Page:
Europeanisation (or Europeanization, see spelling differences) refers to a number of related phenomena and patterns of change:
Europeanisation in political science has been referred to very generally as 'becoming more European like'. More specifically than this, it has been defined in a number of ways. One of the earliest conceptualisations of the term is by Ladrech (1994, 69), who defines Europeanisation simply as ‘an incremental process of re-orienting the direction and shape of politics to the extent that EC political and economic dynamics become part of the organisational logic of national politics and policy making.’
This emphasises what is known as the 'top-down approach' to Europeanisation, in which change emanates from the impact of the Union on the national policy. The state is viewed as reactive to actions of the Union. Another definition that needs to be taken into account is from Radaelli, who describes Europeanisation as "a process involving a) construction, b) diffusion and c) institutionalisation of formal and informal rules, procedures, policy paradigms, styles, 'ways of doing things' and shared beliefs and norms which are first defined and consolidated in the EU policy process and then incorporated in the logic of domestic (national and subnational) discourse, political structures and public choices." More recently, Moumoutzis (2011: 612) has revised Radaelli's definition, arguing that Europeanisation should be defined as 'a process of incorporation in the logic of domestic (national and sub-national) discourse, political structures and public policies of formal and informal rules, procedures, policy paradigms, styles, “ways of doing things” and shared beliefs and norms that are first defined in the EU policy processes'.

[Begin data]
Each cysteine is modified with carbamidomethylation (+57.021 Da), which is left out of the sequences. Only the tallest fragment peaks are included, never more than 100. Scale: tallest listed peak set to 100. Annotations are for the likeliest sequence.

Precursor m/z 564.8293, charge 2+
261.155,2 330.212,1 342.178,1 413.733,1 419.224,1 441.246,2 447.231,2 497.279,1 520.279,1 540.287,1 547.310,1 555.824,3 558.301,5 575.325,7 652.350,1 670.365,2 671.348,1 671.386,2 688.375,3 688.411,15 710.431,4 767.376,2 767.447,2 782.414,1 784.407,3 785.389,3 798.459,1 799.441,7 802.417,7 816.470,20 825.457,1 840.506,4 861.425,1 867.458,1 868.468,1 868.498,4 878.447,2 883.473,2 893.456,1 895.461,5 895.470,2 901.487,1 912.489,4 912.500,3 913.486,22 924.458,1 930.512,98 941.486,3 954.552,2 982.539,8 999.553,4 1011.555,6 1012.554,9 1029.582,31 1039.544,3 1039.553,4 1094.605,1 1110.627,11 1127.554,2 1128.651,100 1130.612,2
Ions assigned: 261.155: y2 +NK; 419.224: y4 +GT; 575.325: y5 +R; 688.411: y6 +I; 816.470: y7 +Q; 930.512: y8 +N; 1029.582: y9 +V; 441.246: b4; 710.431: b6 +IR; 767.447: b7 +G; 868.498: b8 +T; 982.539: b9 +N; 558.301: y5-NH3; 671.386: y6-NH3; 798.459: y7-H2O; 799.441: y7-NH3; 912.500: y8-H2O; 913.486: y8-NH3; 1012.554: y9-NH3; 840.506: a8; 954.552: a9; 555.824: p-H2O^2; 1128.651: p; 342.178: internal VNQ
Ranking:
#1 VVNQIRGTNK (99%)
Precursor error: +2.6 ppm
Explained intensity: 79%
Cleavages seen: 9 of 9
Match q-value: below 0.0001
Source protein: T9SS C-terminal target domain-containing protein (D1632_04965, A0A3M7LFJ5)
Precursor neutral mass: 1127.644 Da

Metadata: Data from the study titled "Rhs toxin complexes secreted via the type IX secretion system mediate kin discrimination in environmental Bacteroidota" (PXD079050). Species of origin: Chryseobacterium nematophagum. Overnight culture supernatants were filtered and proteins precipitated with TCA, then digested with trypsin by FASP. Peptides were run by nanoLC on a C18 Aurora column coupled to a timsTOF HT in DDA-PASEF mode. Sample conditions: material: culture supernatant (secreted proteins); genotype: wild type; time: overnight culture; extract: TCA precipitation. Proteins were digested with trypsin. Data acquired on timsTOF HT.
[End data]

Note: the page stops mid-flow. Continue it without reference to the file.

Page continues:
From a 'bottom-up' approach Europeanisation occurs when states begin to affect the policy of the European Union in a given area. A more nuanced analysis posits that the institutional interaction of policy actors at the various levels of European governance leads to the re-definition of national, regional and other identities within a European context, where the multiple levels of governance in Europe are not seen as necessarily in opposition to one another. An elected representative can, for example, see his loyalties and responsibilities as lying with Barcelona, Catalonia, Spain, and Europe, or with Amsterdam, Netherlands, and Europe, for unitary states. Some scholars, including Samuel Huntington, argue that citizens of European states increasingly identify themselves as such, rather than Portuguese, British, French, German, Italian, etc. An obvious area of change is in the institutions of Europe; the enlargement of the European Union and the gradual acquisition of authority over the national member governments in numerous areas is creating a centralised European polity. The Economic and Monetary Union of the European Union would be an example of this; in this case, the nations using the euro have passed control of their monetary policy to the European Central Bank.
Another perspective of Europeanisation is the 'horizontal approach.' This approach takes into account the transfer of politics, policies and policy making between member states of the European Union. The transfer is based on a form of 'soft law' — it is not enforceable but based on 'best practice' and mutual recognition.
Whether Europeanisation is a continuing process that will eventually lead to a full European government or whether centralisation will be unable to overcome persisting national identities and/or increasing interest in localism is a matter of some debate.